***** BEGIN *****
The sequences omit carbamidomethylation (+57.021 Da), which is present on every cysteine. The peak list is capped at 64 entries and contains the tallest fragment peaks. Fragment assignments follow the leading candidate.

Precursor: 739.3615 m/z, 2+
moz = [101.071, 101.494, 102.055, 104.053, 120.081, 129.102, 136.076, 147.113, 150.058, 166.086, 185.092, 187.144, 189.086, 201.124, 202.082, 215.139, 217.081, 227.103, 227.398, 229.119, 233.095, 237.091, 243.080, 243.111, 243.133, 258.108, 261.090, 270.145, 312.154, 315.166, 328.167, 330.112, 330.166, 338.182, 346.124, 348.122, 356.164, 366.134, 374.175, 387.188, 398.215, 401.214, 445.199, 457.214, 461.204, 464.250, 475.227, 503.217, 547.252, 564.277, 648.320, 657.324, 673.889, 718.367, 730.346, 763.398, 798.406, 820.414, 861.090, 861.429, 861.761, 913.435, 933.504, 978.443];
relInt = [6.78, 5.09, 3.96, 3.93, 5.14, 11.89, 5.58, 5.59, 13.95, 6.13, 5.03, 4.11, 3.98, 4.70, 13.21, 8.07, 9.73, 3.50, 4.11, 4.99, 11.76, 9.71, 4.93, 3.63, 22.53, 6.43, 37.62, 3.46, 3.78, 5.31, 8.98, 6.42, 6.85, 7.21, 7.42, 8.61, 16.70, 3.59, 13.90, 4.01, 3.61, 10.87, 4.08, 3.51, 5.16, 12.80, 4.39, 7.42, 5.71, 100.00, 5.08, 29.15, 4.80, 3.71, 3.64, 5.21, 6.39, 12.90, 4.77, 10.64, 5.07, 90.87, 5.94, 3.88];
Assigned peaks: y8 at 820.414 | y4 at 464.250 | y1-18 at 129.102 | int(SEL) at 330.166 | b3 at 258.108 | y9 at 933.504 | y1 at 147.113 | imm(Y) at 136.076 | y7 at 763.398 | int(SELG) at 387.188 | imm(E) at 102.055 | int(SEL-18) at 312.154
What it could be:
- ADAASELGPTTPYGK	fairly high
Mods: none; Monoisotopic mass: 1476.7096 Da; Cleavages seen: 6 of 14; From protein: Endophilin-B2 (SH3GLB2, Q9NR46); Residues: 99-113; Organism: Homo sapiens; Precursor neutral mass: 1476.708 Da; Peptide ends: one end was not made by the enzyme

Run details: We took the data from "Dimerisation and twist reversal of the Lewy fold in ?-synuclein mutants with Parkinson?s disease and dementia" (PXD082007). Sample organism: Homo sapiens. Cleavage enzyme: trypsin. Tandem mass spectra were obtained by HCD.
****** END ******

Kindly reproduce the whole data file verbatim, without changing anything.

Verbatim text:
The sequences omit carbamidomethylation (+57.021 Da), which is present on every cysteine. The peak list is capped at 64 entries and contains the tallest fragment peaks. Fragment assignments follow the leading candidate.

Precursor: 739.3615 m/z, 2+
moz = [101.071, 101.494, 102.055, 104.053, 120.081, 129.102, 136.076, 147.113, 150.058, 166.086, 185.092, 187.144, 189.086, 201.124, 202.082, 215.139, 217.081, 227.103, 227.398, 229.119, 233.095, 237.091, 243.080, 243.111, 243.133, 258.108, 261.090, 270.145, 312.154, 315.166, 328.167, 330.112, 330.166, 338.182, 346.124, 348.122, 356.164, 366.134, 374.175, 387.188, 398.215, 401.214, 445.199, 457.214, 461.204, 464.250, 475.227, 503.217, 547.252, 564.277, 648.320, 657.324, 673.889, 718.367, 730.346, 763.398, 798.406, 820.414, 861.090, 861.429, 861.761, 913.435, 933.504, 978.443];
relInt = [6.78, 5.09, 3.96, 3.93, 5.14, 11.89, 5.58, 5.59, 13.95, 6.13, 5.03, 4.11, 3.98, 4.70, 13.21, 8.07, 9.73, 3.50, 4.11, 4.99, 11.76, 9.71, 4.93, 3.63, 22.53, 6.43, 37.62, 3.46, 3.78, 5.31, 8.98, 6.42, 6.85, 7.21, 7.42, 8.61, 16.70, 3.59, 13.90, 4.01, 3.61, 10.87, 4.08, 3.51, 5.16, 12.80, 4.39, 7.42, 5.71, 100.00, 5.08, 29.15, 4.80, 3.71, 3.64, 5.21, 6.39, 12.90, 4.77, 10.64, 5.07, 90.87, 5.94, 3.88];
Assigned peaks: y8 at 820.414 | y4 at 464.250 | y1-18 at 129.102 | int(SEL) at 330.166 | b3 at 258.108 | y9 at 933.504 | y1 at 147.113 | imm(Y) at 136.076 | y7 at 763.398 | int(SELG) at 387.188 | imm(E) at 102.055 | int(SEL-18) at 312.154
What it could be:
- ADAASELGPTTPYGK	fairly high
Mods: none; Monoisotopic mass: 1476.7096 Da; Cleavages seen: 6 of 14; From protein: Endophilin-B2 (SH3GLB2, Q9NR46); Residues: 99-113; Organism: Homo sapiens; Precursor neutral mass: 1476.708 Da; Peptide ends: one end was not made by the enzyme

Run details: We took the data from "Dimerisation and twist reversal of the Lewy fold in ?-synuclein mutants with Parkinson?s disease and dementia" (PXD082007). Sample organism: Homo sapiens. Cleavage enzyme: trypsin. Tandem mass spectra were obtained by HCD.